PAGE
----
We started the slog up the last 400 vertical metres slowly and methodically, panting in the thinning air and resting our burning calves every 3 or 4 steps. We topped out as the sun slipped behind Lesotho’s hills – a 14-hour day behind us and the Grand Traverse before us. We pitched our tents as the full moon rose in the east. An epic start to an epic journey.
Day 3: Fangs Pass to behind the Saddle
We woke with stiff joints and the dull headache of mild altitude sickness. Our bodies had taken a beating and it takes time to adjust to the oxygen deprived air. Our heavy packs ate into our hips and shoulders. Our legs and arms were full of scratches. The day broke golden-green in the Lesotho hills; a slight breeze wafted in my face as I poked my head out the flysheet and optimism started rising.
We made good progress on the relatively easy terrain, our spirits lifted by freshly brewed coffee and the prospect of a straight-forward day. Near the escarpment, the wide-open hills and valleys of Lesotho are used as summer pastures by the Basotho. Cattle trails connect the valleys, offering easy walking for some sections. We had our first encounter with friendly and enthusiastic Basotho shepherds. Dressed in their traditional garb of gum boots, a weather-stained blanket poncho and a wide brimmed hat, their dogs faithfully by their sides and their smiles broad. An excited shepherd asked, in a mix of gestures and fragmented English, if we had a cell phone. Why, we wondered? His face beamed as he gestured: “Oh please would you play me a ringtone?”
After a quick interlude, marked by tinny cellular ringtones, we made our way around to the magnificence of the Hanging Valleys. Then on to the source of the Orange River; Mponjwane Tower and the Rockeries forming a fitting backdrop to the springs that feed a vein of life running across the breadth of South Africa. We followed the Orange down a long, sloping valley, our strides lengthening on easy terrain and the increasing supply of oxygen.
The confluence of the Orange and the Koakoatsoan rivers is a delightful spot – a steep hill, with a stone lookout-shelter on top, drops sharply to flat grassy banks; the rivers meeting each other and then running down a steep, smooth, stone slab. “BUMSLIIIIIDE!!” A quick swim followed, cows looking on curiously. We sundried in minutes under the high-altitude sun and started on the cattle trail, going up alongside the Koakoatsoan river in a south-easterly direction. We marched in single file for a couple of hours, witnessing the rising fog stream into Lesotho whilst ominous cumulus nimbus clouds rolled in from the west. Suddenly the 25km of the day, the scorching sun and our tired bodies caught up with us. Sunburnt, shaking & fatigued we dropped on a patch of flat grass next to the river. The day was almost out, and so were we.
Later that evening, Matthys wrote: “I went down to the river to take a bath. The sky to the right is storybook duck-egg blue; the last sunrays painting the high clouds in hues of gold, orange, pink and purple. From under the sunset a pure white mass of cloud marches towards us led by a low bank of mist. Night falls. Fireflies dance. To the east: shining stars. To the west: the white bank of cloud has turned sinister, unveiling a threatening storm brewing just off the escarpment.”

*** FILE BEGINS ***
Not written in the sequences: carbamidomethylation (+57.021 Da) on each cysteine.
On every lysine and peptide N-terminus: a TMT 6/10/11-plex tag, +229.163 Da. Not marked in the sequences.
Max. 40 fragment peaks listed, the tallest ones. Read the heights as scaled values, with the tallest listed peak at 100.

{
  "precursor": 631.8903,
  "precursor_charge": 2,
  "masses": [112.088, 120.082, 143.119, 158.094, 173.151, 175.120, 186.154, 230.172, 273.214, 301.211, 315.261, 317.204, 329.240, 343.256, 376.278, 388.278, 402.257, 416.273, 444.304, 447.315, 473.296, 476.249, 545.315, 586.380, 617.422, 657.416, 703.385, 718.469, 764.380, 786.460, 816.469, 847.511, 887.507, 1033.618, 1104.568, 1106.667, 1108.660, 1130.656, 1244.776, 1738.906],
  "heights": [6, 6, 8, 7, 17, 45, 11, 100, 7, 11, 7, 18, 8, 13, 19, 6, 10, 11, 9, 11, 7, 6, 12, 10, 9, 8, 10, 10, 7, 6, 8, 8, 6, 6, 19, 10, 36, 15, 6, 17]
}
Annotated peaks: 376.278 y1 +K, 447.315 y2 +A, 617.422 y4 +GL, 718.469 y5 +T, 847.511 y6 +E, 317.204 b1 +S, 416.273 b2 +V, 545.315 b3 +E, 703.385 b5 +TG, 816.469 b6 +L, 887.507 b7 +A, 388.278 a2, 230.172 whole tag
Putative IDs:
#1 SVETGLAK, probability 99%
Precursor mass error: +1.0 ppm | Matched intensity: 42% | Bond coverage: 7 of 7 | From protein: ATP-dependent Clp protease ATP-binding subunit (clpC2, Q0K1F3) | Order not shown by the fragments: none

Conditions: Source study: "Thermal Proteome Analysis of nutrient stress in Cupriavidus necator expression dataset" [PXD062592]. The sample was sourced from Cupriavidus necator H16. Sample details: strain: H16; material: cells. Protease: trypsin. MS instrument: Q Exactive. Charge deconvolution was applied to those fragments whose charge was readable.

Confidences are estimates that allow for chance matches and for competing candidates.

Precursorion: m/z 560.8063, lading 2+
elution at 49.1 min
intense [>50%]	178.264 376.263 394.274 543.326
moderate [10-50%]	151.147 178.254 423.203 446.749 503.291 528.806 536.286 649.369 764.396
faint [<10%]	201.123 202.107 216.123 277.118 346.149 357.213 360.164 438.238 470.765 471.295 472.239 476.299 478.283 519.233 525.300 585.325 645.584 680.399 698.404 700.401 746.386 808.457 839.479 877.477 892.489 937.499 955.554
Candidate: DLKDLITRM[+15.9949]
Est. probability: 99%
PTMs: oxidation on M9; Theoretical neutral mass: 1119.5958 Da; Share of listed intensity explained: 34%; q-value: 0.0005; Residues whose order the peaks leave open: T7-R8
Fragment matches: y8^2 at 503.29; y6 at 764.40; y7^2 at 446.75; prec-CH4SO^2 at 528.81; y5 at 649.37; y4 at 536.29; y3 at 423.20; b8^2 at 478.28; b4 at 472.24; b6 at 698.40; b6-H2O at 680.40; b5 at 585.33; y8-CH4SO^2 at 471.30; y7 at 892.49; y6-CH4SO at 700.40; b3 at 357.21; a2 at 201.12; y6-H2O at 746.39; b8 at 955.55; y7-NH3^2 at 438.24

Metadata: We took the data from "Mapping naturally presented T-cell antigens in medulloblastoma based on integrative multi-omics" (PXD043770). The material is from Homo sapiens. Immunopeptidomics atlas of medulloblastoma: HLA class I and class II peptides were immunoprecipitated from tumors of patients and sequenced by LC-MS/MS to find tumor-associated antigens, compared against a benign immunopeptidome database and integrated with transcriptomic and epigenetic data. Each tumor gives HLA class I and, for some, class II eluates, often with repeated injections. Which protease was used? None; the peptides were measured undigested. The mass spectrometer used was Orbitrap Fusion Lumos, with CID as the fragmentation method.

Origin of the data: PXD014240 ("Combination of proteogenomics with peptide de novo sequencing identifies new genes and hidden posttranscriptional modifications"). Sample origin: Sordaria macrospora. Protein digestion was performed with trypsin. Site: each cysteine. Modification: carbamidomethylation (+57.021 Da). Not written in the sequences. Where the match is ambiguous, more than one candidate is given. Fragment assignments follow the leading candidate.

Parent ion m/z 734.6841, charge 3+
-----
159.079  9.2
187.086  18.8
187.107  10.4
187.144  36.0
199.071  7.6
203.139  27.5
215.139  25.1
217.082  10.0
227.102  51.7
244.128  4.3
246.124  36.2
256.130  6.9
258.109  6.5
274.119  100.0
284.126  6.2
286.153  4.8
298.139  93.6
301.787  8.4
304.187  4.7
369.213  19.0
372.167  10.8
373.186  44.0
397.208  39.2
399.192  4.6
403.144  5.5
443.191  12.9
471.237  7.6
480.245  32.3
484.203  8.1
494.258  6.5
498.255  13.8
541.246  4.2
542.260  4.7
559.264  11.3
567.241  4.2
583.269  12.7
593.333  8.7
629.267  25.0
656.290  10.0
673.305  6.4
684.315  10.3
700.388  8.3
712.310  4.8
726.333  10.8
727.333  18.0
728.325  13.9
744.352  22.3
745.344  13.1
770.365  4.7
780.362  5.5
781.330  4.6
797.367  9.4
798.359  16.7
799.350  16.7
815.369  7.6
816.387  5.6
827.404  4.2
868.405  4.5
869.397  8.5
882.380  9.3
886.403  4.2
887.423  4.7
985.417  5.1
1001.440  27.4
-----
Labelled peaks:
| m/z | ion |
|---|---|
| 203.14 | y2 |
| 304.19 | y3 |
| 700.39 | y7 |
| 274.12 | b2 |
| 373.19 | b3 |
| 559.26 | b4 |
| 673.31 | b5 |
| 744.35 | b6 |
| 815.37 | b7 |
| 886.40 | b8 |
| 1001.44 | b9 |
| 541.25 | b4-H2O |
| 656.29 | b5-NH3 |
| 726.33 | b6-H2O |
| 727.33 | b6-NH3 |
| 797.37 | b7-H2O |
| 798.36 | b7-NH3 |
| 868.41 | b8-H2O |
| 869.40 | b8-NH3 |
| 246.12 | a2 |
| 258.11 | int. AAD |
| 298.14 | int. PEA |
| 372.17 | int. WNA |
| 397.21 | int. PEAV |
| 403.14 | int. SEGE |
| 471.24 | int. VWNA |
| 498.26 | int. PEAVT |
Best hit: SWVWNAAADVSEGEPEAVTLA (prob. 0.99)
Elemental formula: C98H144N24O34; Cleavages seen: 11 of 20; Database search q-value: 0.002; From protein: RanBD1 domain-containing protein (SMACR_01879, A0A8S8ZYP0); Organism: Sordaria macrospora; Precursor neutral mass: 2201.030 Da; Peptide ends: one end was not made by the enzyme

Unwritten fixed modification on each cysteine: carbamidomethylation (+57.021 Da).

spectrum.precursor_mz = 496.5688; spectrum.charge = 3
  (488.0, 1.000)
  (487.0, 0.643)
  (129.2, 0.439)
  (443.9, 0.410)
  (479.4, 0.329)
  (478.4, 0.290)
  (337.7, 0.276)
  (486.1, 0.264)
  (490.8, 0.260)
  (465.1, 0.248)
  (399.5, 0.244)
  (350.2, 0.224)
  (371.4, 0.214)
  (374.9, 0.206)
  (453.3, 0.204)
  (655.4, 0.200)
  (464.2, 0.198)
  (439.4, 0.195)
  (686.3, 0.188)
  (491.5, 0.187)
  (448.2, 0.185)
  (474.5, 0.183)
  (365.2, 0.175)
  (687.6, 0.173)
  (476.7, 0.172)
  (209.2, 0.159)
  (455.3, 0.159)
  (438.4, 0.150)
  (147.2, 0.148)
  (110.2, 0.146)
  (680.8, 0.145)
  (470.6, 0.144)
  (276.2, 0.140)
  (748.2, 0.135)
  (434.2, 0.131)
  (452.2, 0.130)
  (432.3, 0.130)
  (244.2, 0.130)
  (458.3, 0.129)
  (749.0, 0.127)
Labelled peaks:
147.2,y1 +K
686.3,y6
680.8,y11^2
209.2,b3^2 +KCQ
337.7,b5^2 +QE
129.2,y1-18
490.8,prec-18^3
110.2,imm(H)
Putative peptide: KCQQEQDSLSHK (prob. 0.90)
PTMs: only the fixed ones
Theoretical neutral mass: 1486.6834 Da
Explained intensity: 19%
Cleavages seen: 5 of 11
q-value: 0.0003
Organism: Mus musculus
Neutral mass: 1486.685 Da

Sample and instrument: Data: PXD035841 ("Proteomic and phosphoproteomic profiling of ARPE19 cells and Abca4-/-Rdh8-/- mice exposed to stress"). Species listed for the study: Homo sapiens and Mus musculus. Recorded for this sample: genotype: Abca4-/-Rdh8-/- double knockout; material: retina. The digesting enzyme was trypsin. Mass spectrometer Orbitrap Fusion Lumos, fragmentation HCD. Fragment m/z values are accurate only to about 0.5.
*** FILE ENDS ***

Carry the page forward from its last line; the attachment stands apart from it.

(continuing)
Day 4: The Saddle to Windsor Castle
Another promising day broke on Lesotho: bright & sunny. We were ready. Feeling some pressure after losing a day with our late start and then battling up Fangs, we decided to try and cover 30km. The mountain was in an amicable mood, yielding to us in a gently-sloping valley with good, clear cattle trails.
Crossing the first ridge we entered the jaw-dropping domain of Cathedral Peak – an enormous peak-riddled ridge that breaks out of the escarpment at a right angle; lining the horizon with the Mitre, the Chessmen, the Inner & Outer Horns, the elegantly shaped Bell and Cathedral Peak standing proudly at the end of the procession. One of the great hikes in the Drakensberg, the Bell Traverse, winds across this scenic barrier – a prospect for another day.
We continued down a long slope into the valley that gives birth to the Kwakwasi river. Around lunch, we reached the Elephant – a sheer big-wall looming in its pachydermal shape over the valleys around the Cathedral Peak hotel. We walked across its innocuous looking top to a drop-off, dead vertical and breath-taking: near a thousand meters of air below you, the river but a silver thread winding into the distance, the updraft fluffing your hair as you peer into the void.
Onwards to Cleft Peak, the first of our “compulsory” peaks. Near the top of Cleft Peak, we were treated to a most unusual and truly wonderful phenomenon: the bright afternoon sun angled over our shoulders into a gully filled with dense fog, projecting your shadow onto a white sheet and drawing a perfectly round rainbow around it. The “Brocken Spectre” took our breath away, fuelling us with delight as we added our stone to the cairn on top of Cleft Peak.